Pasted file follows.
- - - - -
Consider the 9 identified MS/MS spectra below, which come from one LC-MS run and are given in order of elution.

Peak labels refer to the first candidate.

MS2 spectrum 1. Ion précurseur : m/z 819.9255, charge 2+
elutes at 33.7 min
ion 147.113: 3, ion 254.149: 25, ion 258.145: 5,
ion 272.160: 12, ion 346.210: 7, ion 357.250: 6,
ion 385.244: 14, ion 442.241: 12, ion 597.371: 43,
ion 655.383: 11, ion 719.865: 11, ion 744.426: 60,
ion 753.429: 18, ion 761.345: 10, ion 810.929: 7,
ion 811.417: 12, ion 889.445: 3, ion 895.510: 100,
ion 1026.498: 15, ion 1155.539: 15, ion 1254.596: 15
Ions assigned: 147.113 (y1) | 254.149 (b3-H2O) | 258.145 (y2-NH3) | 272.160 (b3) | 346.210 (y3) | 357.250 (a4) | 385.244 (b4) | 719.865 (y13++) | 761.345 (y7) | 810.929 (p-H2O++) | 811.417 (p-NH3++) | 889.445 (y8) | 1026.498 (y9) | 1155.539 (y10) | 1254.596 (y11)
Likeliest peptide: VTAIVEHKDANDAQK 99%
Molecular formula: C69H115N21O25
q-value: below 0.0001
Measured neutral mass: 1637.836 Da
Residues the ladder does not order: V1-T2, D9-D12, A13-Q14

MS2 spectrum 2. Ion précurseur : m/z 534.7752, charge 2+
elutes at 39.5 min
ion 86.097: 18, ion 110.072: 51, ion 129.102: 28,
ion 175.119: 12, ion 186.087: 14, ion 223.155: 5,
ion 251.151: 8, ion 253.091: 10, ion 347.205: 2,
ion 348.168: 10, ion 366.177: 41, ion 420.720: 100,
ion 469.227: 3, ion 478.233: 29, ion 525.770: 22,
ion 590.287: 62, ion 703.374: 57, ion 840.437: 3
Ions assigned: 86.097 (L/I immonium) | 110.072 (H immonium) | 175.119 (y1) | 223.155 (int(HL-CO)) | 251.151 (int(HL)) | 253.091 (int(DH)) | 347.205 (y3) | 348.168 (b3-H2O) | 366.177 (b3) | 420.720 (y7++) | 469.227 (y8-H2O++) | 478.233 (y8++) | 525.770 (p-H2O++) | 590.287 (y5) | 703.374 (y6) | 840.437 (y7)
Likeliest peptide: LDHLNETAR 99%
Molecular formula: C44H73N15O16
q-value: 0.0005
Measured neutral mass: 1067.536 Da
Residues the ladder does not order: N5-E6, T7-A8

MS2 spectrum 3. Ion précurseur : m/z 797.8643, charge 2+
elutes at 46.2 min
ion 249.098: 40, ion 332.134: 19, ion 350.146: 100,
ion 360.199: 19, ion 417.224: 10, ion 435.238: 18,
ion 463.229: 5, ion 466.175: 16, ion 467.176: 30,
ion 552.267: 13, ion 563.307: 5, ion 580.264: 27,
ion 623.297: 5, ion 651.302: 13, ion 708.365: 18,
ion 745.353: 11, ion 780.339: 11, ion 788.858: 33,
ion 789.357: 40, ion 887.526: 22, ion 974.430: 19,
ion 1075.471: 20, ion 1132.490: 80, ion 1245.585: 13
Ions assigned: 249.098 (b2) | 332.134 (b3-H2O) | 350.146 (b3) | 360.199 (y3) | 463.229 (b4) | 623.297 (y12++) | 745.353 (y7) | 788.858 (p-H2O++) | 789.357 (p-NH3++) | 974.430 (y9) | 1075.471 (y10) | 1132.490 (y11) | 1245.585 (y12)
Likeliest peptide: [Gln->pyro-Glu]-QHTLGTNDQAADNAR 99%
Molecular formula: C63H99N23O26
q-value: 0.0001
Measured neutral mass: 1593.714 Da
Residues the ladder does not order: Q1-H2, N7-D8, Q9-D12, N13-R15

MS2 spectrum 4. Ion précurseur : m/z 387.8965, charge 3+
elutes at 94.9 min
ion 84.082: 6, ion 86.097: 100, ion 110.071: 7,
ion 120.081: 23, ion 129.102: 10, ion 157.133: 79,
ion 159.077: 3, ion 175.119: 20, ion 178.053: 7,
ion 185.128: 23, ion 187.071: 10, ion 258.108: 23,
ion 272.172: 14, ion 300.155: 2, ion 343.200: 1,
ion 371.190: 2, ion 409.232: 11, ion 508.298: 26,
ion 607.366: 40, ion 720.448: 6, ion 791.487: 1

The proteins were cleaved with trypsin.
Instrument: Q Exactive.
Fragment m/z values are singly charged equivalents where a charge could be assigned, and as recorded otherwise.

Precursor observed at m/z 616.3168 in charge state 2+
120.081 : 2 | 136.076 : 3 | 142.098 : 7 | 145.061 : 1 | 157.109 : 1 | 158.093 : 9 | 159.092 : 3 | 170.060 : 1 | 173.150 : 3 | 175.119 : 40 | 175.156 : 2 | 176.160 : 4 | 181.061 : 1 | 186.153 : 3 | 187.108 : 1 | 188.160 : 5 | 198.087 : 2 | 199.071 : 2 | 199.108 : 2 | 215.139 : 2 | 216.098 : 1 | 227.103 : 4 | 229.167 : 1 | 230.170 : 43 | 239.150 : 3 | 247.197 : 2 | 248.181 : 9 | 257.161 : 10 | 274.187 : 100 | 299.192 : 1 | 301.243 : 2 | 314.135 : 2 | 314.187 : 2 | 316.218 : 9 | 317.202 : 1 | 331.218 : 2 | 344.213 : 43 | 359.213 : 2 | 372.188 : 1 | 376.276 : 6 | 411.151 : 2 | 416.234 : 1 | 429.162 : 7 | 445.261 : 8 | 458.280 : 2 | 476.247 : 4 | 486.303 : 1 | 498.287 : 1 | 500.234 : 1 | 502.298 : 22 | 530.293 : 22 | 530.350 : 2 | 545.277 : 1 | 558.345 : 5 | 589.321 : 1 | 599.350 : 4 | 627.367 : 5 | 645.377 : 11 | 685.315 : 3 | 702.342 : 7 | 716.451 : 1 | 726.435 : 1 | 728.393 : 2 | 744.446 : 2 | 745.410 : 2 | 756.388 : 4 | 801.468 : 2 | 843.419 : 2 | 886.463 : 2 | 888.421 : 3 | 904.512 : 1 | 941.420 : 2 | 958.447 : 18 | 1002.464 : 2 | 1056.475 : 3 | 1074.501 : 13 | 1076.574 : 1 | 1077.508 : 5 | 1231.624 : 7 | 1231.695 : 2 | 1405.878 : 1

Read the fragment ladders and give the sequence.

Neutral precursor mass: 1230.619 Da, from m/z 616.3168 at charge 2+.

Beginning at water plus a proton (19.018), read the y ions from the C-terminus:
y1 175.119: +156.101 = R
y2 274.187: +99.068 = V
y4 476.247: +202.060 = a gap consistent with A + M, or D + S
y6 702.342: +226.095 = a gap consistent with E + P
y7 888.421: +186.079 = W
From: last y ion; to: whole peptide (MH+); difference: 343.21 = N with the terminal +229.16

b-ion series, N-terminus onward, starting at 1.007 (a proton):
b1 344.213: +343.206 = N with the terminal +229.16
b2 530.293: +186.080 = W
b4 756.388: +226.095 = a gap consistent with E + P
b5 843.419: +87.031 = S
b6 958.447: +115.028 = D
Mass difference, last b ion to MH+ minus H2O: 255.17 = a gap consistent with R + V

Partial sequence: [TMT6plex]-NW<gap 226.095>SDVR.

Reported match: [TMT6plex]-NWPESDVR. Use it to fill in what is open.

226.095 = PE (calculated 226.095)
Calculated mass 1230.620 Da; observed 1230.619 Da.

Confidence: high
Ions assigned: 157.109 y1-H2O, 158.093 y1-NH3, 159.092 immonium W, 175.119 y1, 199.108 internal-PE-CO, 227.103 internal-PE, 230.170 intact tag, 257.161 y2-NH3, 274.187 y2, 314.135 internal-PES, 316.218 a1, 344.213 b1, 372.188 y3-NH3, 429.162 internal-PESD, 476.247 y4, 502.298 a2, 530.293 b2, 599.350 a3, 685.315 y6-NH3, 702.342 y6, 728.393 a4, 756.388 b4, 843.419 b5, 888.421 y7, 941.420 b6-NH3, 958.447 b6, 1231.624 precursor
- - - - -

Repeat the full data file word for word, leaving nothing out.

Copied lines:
Consider the 9 identified MS/MS spectra below, which come from one LC-MS run and are given in order of elution.

Peak labels refer to the first candidate.

MS2 spectrum 1. Ion précurseur : m/z 819.9255, charge 2+
elutes at 33.7 min
ion 147.113: 3, ion 254.149: 25, ion 258.145: 5,
ion 272.160: 12, ion 346.210: 7, ion 357.250: 6,
ion 385.244: 14, ion 442.241: 12, ion 597.371: 43,
ion 655.383: 11, ion 719.865: 11, ion 744.426: 60,
ion 753.429: 18, ion 761.345: 10, ion 810.929: 7,
ion 811.417: 12, ion 889.445: 3, ion 895.510: 100,
ion 1026.498: 15, ion 1155.539: 15, ion 1254.596: 15
Ions assigned: 147.113 (y1) | 254.149 (b3-H2O) | 258.145 (y2-NH3) | 272.160 (b3) | 346.210 (y3) | 357.250 (a4) | 385.244 (b4) | 719.865 (y13++) | 761.345 (y7) | 810.929 (p-H2O++) | 811.417 (p-NH3++) | 889.445 (y8) | 1026.498 (y9) | 1155.539 (y10) | 1254.596 (y11)
Likeliest peptide: VTAIVEHKDANDAQK 99%
Molecular formula: C69H115N21O25
q-value: below 0.0001
Measured neutral mass: 1637.836 Da
Residues the ladder does not order: V1-T2, D9-D12, A13-Q14

MS2 spectrum 2. Ion précurseur : m/z 534.7752, charge 2+
elutes at 39.5 min
ion 86.097: 18, ion 110.072: 51, ion 129.102: 28,
ion 175.119: 12, ion 186.087: 14, ion 223.155: 5,
ion 251.151: 8, ion 253.091: 10, ion 347.205: 2,
ion 348.168: 10, ion 366.177: 41, ion 420.720: 100,
ion 469.227: 3, ion 478.233: 29, ion 525.770: 22,
ion 590.287: 62, ion 703.374: 57, ion 840.437: 3
Ions assigned: 86.097 (L/I immonium) | 110.072 (H immonium) | 175.119 (y1) | 223.155 (int(HL-CO)) | 251.151 (int(HL)) | 253.091 (int(DH)) | 347.205 (y3) | 348.168 (b3-H2O) | 366.177 (b3) | 420.720 (y7++) | 469.227 (y8-H2O++) | 478.233 (y8++) | 525.770 (p-H2O++) | 590.287 (y5) | 703.374 (y6) | 840.437 (y7)
Likeliest peptide: LDHLNETAR 99%
Molecular formula: C44H73N15O16
q-value: 0.0005
Measured neutral mass: 1067.536 Da
Residues the ladder does not order: N5-E6, T7-A8

MS2 spectrum 3. Ion précurseur : m/z 797.8643, charge 2+
elutes at 46.2 min
ion 249.098: 40, ion 332.134: 19, ion 350.146: 100,
ion 360.199: 19, ion 417.224: 10, ion 435.238: 18,
ion 463.229: 5, ion 466.175: 16, ion 467.176: 30,
ion 552.267: 13, ion 563.307: 5, ion 580.264: 27,
ion 623.297: 5, ion 651.302: 13, ion 708.365: 18,
ion 745.353: 11, ion 780.339: 11, ion 788.858: 33,
ion 789.357: 40, ion 887.526: 22, ion 974.430: 19,
ion 1075.471: 20, ion 1132.490: 80, ion 1245.585: 13
Ions assigned: 249.098 (b2) | 332.134 (b3-H2O) | 350.146 (b3) | 360.199 (y3) | 463.229 (b4) | 623.297 (y12++) | 745.353 (y7) | 788.858 (p-H2O++) | 789.357 (p-NH3++) | 974.430 (y9) | 1075.471 (y10) | 1132.490 (y11) | 1245.585 (y12)
Likeliest peptide: [Gln->pyro-Glu]-QHTLGTNDQAADNAR 99%
Molecular formula: C63H99N23O26
q-value: 0.0001
Measured neutral mass: 1593.714 Da
Residues the ladder does not order: Q1-H2, N7-D8, Q9-D12, N13-R15

MS2 spectrum 4. Ion précurseur : m/z 387.8965, charge 3+
elutes at 94.9 min
ion 84.082: 6, ion 86.097: 100, ion 110.071: 7,
ion 120.081: 23, ion 129.102: 10, ion 157.133: 79,
ion 159.077: 3, ion 175.119: 20, ion 178.053: 7,
ion 185.128: 23, ion 187.071: 10, ion 258.108: 23,
ion 272.172: 14, ion 300.155: 2, ion 343.200: 1,
ion 371.190: 2, ion 409.232: 11, ion 508.298: 26,
ion 607.366: 40, ion 720.448: 6, ion 791.487: 1

The proteins were cleaved with trypsin.
Instrument: Q Exactive.
Fragment m/z values are singly charged equivalents where a charge could be assigned, and as recorded otherwise.

Precursor observed at m/z 616.3168 in charge state 2+
120.081 : 2 | 136.076 : 3 | 142.098 : 7 | 145.061 : 1 | 157.109 : 1 | 158.093 : 9 | 159.092 : 3 | 170.060 : 1 | 173.150 : 3 | 175.119 : 40 | 175.156 : 2 | 176.160 : 4 | 181.061 : 1 | 186.153 : 3 | 187.108 : 1 | 188.160 : 5 | 198.087 : 2 | 199.071 : 2 | 199.108 : 2 | 215.139 : 2 | 216.098 : 1 | 227.103 : 4 | 229.167 : 1 | 230.170 : 43 | 239.150 : 3 | 247.197 : 2 | 248.181 : 9 | 257.161 : 10 | 274.187 : 100 | 299.192 : 1 | 301.243 : 2 | 314.135 : 2 | 314.187 : 2 | 316.218 : 9 | 317.202 : 1 | 331.218 : 2 | 344.213 : 43 | 359.213 : 2 | 372.188 : 1 | 376.276 : 6 | 411.151 : 2 | 416.234 : 1 | 429.162 : 7 | 445.261 : 8 | 458.280 : 2 | 476.247 : 4 | 486.303 : 1 | 498.287 : 1 | 500.234 : 1 | 502.298 : 22 | 530.293 : 22 | 530.350 : 2 | 545.277 : 1 | 558.345 : 5 | 589.321 : 1 | 599.350 : 4 | 627.367 : 5 | 645.377 : 11 | 685.315 : 3 | 702.342 : 7 | 716.451 : 1 | 726.435 : 1 | 728.393 : 2 | 744.446 : 2 | 745.410 : 2 | 756.388 : 4 | 801.468 : 2 | 843.419 : 2 | 886.463 : 2 | 888.421 : 3 | 904.512 : 1 | 941.420 : 2 | 958.447 : 18 | 1002.464 : 2 | 1056.475 : 3 | 1074.501 : 13 | 1076.574 : 1 | 1077.508 : 5 | 1231.624 : 7 | 1231.695 : 2 | 1405.878 : 1

Read the fragment ladders and give the sequence.

Neutral precursor mass: 1230.619 Da, from m/z 616.3168 at charge 2+.

Beginning at water plus a proton (19.018), read the y ions from the C-terminus:
y1 175.119: +156.101 = R
y2 274.187: +99.068 = V
y4 476.247: +202.060 = a gap consistent with A + M, or D + S
y6 702.342: +226.095 = a gap consistent with E + P
y7 888.421: +186.079 = W
From: last y ion; to: whole peptide (MH+); difference: 343.21 = N with the terminal +229.16

b-ion series, N-terminus onward, starting at 1.007 (a proton):
b1 344.213: +343.206 = N with the terminal +229.16
b2 530.293: +186.080 = W
b4 756.388: +226.095 = a gap consistent with E + P
b5 843.419: +87.031 = S
b6 958.447: +115.028 = D
Mass difference, last b ion to MH+ minus H2O: 255.17 = a gap consistent with R + V

Partial sequence: [TMT6plex]-NW<gap 226.095>SDVR.

Reported match: [TMT6plex]-NWPESDVR. Use it to fill in what is open.

226.095 = PE (calculated 226.095)
Calculated mass 1230.620 Da; observed 1230.619 Da.

Confidence: high
Ions assigned: 157.109 y1-H2O, 158.093 y1-NH3, 159.092 immonium W, 175.119 y1, 199.108 internal-PE-CO, 227.103 internal-PE, 230.170 intact tag, 257.161 y2-NH3, 274.187 y2, 314.135 internal-PES, 316.218 a1, 344.213 b1, 372.188 y3-NH3, 429.162 internal-PESD, 476.247 y4, 502.298 a2, 530.293 b2, 599.350 a3, 685.315 y6-NH3, 702.342 y6, 728.393 a4, 756.388 b4, 843.419 b5, 888.421 y7, 941.420 b6-NH3, 958.447 b6, 1231.624 precursor